Policing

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A harsh criminal justice system – in particular, more prisons and people behind bars – has apparently become a hallmark of good government. AAP/Dave Hunt

How ‘tough on crime’ politics flouts death-in-custody recommendations

Australia has become less compassionate, more punitive and more ready to blame individuals for their alleged failings since the Royal Commission into Aboriginal Deaths in Custody.
In the Netflix series Making a Murderer, Brendan Dassey is subject to interrogation tactics known as the ‘Reid technique’. Netflix

Making a Murderer: why innocent people confess under interrogation

Innocent people do confess under interrogation to crimes they did not commit, even providing details about the crime. What leads them to falsely confess to very serious crimes?
Australia has more police relative to population than ever before and they are a costly form of crime prevention. AAP/Mitchell Burke

Do we need more police, or are there better ways to cut crime?

Police are important, but not sufficient, in the crime-reduction effort. I have enormous faith in their abilities, but that doesn’t necessarily mean we need more of them.
Sydney’s Kings Cross precinct has 3AM ‘last-drinks’ laws and 1:30AM lockouts for premises that serve alcohol. AAP/April Fonti

Last-drink’ laws, not lockouts, reduce alcohol-fuelled violence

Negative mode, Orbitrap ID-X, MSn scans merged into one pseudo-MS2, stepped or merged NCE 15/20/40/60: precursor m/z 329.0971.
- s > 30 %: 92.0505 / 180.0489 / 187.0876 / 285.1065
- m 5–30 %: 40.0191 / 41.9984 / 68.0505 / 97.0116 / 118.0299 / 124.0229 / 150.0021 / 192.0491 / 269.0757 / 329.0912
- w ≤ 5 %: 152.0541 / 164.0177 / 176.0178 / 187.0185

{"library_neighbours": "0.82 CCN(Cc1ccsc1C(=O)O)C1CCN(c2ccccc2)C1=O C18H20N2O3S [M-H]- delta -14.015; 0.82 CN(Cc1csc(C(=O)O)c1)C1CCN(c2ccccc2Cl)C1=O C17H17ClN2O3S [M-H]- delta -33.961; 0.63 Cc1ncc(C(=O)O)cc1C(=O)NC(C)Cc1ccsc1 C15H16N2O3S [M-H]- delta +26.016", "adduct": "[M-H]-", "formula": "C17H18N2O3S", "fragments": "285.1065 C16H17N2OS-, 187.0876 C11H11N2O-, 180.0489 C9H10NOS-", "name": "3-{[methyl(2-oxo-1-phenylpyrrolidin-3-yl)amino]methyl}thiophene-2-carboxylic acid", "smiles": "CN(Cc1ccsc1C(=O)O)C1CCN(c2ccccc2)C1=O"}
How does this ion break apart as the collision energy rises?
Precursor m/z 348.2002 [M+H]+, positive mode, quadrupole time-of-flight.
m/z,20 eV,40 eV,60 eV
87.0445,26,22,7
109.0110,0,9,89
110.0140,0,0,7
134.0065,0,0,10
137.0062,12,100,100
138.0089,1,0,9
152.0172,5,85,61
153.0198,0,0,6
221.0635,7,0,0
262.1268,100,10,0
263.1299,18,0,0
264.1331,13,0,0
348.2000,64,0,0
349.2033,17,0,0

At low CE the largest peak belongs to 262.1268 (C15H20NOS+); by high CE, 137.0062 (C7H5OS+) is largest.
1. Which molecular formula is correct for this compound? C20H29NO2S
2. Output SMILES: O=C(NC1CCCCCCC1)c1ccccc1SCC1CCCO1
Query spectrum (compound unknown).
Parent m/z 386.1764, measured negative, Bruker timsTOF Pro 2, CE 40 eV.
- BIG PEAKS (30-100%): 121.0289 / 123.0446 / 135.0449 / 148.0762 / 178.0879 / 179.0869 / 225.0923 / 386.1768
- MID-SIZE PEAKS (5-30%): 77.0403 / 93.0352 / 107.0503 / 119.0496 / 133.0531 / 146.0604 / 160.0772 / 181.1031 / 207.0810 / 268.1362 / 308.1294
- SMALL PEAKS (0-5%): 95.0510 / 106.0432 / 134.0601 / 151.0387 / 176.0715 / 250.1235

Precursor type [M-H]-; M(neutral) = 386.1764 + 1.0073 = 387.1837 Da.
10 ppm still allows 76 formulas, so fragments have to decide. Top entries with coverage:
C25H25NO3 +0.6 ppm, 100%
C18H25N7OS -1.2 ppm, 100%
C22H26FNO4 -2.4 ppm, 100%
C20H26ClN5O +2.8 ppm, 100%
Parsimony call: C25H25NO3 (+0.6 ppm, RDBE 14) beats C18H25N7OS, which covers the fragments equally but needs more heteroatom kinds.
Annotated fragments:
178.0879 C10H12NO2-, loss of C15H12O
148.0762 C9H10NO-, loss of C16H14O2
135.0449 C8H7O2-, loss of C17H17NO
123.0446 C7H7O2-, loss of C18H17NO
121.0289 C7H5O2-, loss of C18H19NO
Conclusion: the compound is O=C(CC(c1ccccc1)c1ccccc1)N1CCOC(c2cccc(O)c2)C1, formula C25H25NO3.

As Queensland considers new laws to curb alcohol-fuelled violence in response to a one-punch death, several policy experiments that have occurred in recent years can provide valuable lessons.
Police often don’t recognise that someone has an intellectual disability or brain injury due to a lack of training in this area, researchers have heard. Brian Yap (葉)/flickr

Aboriginal people with disabilities get caught in a spiral of over-policing

Police have become the default frontline response to Aboriginal people with mental and cognitive disabilities, setting this group up for a lifetime of 'management' by the criminal justice system.
Aboriginal people with mental and cognitive disability are ‘managed’ by police, courts and prisons due to a lack of appropriate community-based services. Kate Ausburn/flickr

Why Aboriginal people with disabilities crowd Australia’s prisons

Australia's high rates of imprisonment and re-imprisonment of Aboriginal people with mental and cognitive disabilities is not only shameful, it is entirely predictable and preventable.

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